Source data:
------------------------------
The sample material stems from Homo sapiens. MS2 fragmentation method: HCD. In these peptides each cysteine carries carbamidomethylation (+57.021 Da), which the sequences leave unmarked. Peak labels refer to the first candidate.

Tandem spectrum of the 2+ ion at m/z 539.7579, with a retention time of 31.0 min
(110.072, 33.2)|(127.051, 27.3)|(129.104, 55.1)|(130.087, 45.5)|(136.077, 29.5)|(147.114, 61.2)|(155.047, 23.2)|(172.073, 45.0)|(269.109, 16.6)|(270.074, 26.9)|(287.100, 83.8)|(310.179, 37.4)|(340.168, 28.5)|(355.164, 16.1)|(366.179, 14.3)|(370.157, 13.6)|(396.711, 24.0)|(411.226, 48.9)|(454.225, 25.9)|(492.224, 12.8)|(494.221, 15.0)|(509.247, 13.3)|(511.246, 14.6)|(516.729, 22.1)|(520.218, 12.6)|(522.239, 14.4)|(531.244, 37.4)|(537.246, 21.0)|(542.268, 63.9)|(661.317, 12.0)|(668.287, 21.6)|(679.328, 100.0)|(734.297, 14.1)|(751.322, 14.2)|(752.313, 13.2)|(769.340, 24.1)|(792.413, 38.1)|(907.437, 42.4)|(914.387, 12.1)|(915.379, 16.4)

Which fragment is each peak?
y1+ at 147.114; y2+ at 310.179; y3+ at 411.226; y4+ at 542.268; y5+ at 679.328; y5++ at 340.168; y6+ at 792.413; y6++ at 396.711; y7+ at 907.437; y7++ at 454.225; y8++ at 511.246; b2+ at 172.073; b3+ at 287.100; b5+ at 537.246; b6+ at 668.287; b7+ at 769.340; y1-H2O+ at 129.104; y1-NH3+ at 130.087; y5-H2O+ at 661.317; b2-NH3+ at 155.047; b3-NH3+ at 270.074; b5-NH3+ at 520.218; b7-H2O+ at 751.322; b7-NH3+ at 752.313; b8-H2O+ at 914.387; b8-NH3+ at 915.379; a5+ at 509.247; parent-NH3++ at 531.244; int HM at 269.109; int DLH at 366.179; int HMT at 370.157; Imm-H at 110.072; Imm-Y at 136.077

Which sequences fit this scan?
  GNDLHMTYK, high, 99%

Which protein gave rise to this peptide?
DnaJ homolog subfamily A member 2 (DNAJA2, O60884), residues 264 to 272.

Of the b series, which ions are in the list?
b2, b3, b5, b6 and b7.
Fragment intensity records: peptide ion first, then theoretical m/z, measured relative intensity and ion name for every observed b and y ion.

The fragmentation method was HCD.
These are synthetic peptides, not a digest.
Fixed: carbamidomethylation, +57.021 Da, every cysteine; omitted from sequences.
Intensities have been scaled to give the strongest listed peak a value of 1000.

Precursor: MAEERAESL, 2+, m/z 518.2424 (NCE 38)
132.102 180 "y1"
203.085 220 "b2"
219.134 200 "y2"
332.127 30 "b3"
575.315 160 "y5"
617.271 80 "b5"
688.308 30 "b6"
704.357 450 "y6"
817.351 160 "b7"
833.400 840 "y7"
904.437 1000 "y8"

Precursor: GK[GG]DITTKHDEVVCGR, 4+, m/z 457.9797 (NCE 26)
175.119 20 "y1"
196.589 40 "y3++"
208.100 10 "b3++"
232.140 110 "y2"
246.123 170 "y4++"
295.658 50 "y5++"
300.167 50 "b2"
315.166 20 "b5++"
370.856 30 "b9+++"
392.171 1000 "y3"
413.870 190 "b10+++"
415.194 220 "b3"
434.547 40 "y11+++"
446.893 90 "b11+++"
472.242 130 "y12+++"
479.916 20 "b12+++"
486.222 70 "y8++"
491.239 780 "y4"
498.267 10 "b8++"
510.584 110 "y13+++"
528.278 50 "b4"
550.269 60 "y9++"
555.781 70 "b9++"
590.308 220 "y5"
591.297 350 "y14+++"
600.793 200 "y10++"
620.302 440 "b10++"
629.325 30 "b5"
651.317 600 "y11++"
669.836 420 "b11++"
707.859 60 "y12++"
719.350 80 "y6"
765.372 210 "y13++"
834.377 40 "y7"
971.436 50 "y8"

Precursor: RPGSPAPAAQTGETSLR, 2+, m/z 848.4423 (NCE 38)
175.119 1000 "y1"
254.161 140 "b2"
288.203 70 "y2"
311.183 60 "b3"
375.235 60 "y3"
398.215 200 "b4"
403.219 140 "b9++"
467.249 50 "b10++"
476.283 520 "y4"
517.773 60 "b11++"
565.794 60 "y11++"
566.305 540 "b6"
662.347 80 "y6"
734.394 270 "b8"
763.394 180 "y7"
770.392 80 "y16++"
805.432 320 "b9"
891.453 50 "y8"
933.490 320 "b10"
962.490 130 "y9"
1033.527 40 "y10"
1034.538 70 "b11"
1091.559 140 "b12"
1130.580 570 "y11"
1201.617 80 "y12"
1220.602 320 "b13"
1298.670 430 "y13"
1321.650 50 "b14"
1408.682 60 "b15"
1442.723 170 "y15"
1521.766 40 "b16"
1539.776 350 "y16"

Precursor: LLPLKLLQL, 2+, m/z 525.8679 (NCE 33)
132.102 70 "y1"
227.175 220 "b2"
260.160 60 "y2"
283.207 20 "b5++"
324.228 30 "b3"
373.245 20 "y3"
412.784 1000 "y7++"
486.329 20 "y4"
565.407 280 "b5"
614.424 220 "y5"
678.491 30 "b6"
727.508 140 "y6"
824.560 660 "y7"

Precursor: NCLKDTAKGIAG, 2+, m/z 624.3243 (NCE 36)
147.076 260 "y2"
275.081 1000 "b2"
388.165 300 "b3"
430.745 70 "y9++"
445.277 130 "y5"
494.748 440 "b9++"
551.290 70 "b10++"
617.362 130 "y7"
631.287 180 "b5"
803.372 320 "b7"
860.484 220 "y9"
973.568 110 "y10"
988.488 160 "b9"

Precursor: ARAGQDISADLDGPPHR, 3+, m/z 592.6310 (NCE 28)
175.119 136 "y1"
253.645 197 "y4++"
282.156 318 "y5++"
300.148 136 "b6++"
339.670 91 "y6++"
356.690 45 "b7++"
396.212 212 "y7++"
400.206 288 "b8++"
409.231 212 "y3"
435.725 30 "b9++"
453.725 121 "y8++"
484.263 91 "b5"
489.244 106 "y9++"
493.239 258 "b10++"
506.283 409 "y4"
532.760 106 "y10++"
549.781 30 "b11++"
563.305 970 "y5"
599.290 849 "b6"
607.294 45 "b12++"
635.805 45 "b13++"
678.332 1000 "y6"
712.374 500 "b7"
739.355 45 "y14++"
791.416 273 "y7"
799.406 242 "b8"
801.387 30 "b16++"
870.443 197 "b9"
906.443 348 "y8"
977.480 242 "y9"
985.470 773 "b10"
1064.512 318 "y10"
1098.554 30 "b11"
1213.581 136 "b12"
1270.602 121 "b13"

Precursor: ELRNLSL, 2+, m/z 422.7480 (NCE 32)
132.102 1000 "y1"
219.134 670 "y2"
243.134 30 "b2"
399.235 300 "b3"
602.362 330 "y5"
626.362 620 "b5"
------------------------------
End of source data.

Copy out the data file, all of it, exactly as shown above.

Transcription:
The sample material stems from Homo sapiens. MS2 fragmentation method: HCD. In these peptides each cysteine carries carbamidomethylation (+57.021 Da), which the sequences leave unmarked. Peak labels refer to the first candidate.

Tandem spectrum of the 2+ ion at m/z 539.7579, with a retention time of 31.0 min
(110.072, 33.2)|(127.051, 27.3)|(129.104, 55.1)|(130.087, 45.5)|(136.077, 29.5)|(147.114, 61.2)|(155.047, 23.2)|(172.073, 45.0)|(269.109, 16.6)|(270.074, 26.9)|(287.100, 83.8)|(310.179, 37.4)|(340.168, 28.5)|(355.164, 16.1)|(366.179, 14.3)|(370.157, 13.6)|(396.711, 24.0)|(411.226, 48.9)|(454.225, 25.9)|(492.224, 12.8)|(494.221, 15.0)|(509.247, 13.3)|(511.246, 14.6)|(516.729, 22.1)|(520.218, 12.6)|(522.239, 14.4)|(531.244, 37.4)|(537.246, 21.0)|(542.268, 63.9)|(661.317, 12.0)|(668.287, 21.6)|(679.328, 100.0)|(734.297, 14.1)|(751.322, 14.2)|(752.313, 13.2)|(769.340, 24.1)|(792.413, 38.1)|(907.437, 42.4)|(914.387, 12.1)|(915.379, 16.4)

Which fragment is each peak?
y1+ at 147.114; y2+ at 310.179; y3+ at 411.226; y4+ at 542.268; y5+ at 679.328; y5++ at 340.168; y6+ at 792.413; y6++ at 396.711; y7+ at 907.437; y7++ at 454.225; y8++ at 511.246; b2+ at 172.073; b3+ at 287.100; b5+ at 537.246; b6+ at 668.287; b7+ at 769.340; y1-H2O+ at 129.104; y1-NH3+ at 130.087; y5-H2O+ at 661.317; b2-NH3+ at 155.047; b3-NH3+ at 270.074; b5-NH3+ at 520.218; b7-H2O+ at 751.322; b7-NH3+ at 752.313; b8-H2O+ at 914.387; b8-NH3+ at 915.379; a5+ at 509.247; parent-NH3++ at 531.244; int HM at 269.109; int DLH at 366.179; int HMT at 370.157; Imm-H at 110.072; Imm-Y at 136.077

Which sequences fit this scan?
  GNDLHMTYK, high, 99%

Which protein gave rise to this peptide?
DnaJ homolog subfamily A member 2 (DNAJA2, O60884), residues 264 to 272.

Of the b series, which ions are in the list?
b2, b3, b5, b6 and b7.
Fragment intensity records: peptide ion first, then theoretical m/z, measured relative intensity and ion name for every observed b and y ion.

The fragmentation method was HCD.
These are synthetic peptides, not a digest.
Fixed: carbamidomethylation, +57.021 Da, every cysteine; omitted from sequences.
Intensities have been scaled to give the strongest listed peak a value of 1000.

Precursor: MAEERAESL, 2+, m/z 518.2424 (NCE 38)
132.102 180 "y1"
203.085 220 "b2"
219.134 200 "y2"
332.127 30 "b3"
575.315 160 "y5"
617.271 80 "b5"
688.308 30 "b6"
704.357 450 "y6"
817.351 160 "b7"
833.400 840 "y7"
904.437 1000 "y8"

Precursor: GK[GG]DITTKHDEVVCGR, 4+, m/z 457.9797 (NCE 26)
175.119 20 "y1"
196.589 40 "y3++"
208.100 10 "b3++"
232.140 110 "y2"
246.123 170 "y4++"
295.658 50 "y5++"
300.167 50 "b2"
315.166 20 "b5++"
370.856 30 "b9+++"
392.171 1000 "y3"
413.870 190 "b10+++"
415.194 220 "b3"
434.547 40 "y11+++"
446.893 90 "b11+++"
472.242 130 "y12+++"
479.916 20 "b12+++"
486.222 70 "y8++"
491.239 780 "y4"
498.267 10 "b8++"
510.584 110 "y13+++"
528.278 50 "b4"
550.269 60 "y9++"
555.781 70 "b9++"
590.308 220 "y5"
591.297 350 "y14+++"
600.793 200 "y10++"
620.302 440 "b10++"
629.325 30 "b5"
651.317 600 "y11++"
669.836 420 "b11++"
707.859 60 "y12++"
719.350 80 "y6"
765.372 210 "y13++"
834.377 40 "y7"
971.436 50 "y8"

Precursor: RPGSPAPAAQTGETSLR, 2+, m/z 848.4423 (NCE 38)
175.119 1000 "y1"
254.161 140 "b2"
288.203 70 "y2"
311.183 60 "b3"
375.235 60 "y3"
398.215 200 "b4"
403.219 140 "b9++"
467.249 50 "b10++"
476.283 520 "y4"
517.773 60 "b11++"
565.794 60 "y11++"
566.305 540 "b6"
662.347 80 "y6"
734.394 270 "b8"
763.394 180 "y7"
770.392 80 "y16++"
805.432 320 "b9"
891.453 50 "y8"
933.490 320 "b10"
962.490 130 "y9"
1033.527 40 "y10"
1034.538 70 "b11"
1091.559 140 "b12"
1130.580 570 "y11"
1201.617 80 "y12"
1220.602 320 "b13"
1298.670 430 "y13"
1321.650 50 "b14"
1408.682 60 "b15"
1442.723 170 "y15"
1521.766 40 "b16"
1539.776 350 "y16"

Precursor: LLPLKLLQL, 2+, m/z 525.8679 (NCE 33)
132.102 70 "y1"
227.175 220 "b2"
260.160 60 "y2"
283.207 20 "b5++"
324.228 30 "b3"
373.245 20 "y3"
412.784 1000 "y7++"
486.329 20 "y4"
565.407 280 "b5"
614.424 220 "y5"
678.491 30 "b6"
727.508 140 "y6"
824.560 660 "y7"

Precursor: NCLKDTAKGIAG, 2+, m/z 624.3243 (NCE 36)
147.076 260 "y2"
275.081 1000 "b2"
388.165 300 "b3"
430.745 70 "y9++"
445.277 130 "y5"
494.748 440 "b9++"
551.290 70 "b10++"
617.362 130 "y7"
631.287 180 "b5"
803.372 320 "b7"
860.484 220 "y9"
973.568 110 "y10"
988.488 160 "b9"

Precursor: ARAGQDISADLDGPPHR, 3+, m/z 592.6310 (NCE 28)
175.119 136 "y1"
253.645 197 "y4++"
282.156 318 "y5++"
300.148 136 "b6++"
339.670 91 "y6++"
356.690 45 "b7++"
396.212 212 "y7++"
400.206 288 "b8++"
409.231 212 "y3"
435.725 30 "b9++"
453.725 121 "y8++"
484.263 91 "b5"
489.244 106 "y9++"
493.239 258 "b10++"
506.283 409 "y4"
532.760 106 "y10++"
549.781 30 "b11++"
563.305 970 "y5"
599.290 849 "b6"
607.294 45 "b12++"
635.805 45 "b13++"
678.332 1000 "y6"
712.374 500 "b7"
739.355 45 "y14++"
791.416 273 "y7"
799.406 242 "b8"
801.387 30 "b16++"
870.443 197 "b9"
906.443 348 "y8"
977.480 242 "y9"
985.470 773 "b10"
1064.512 318 "y10"
1098.554 30 "b11"
1213.581 136 "b12"
1270.602 121 "b13"

Precursor: ELRNLSL, 2+, m/z 422.7480 (NCE 32)
132.102 1000 "y1"
219.134 670 "y2"
243.134 30 "b2"
399.235 300 "b3"
602.362 330 "y5"
626.362 620 "b5"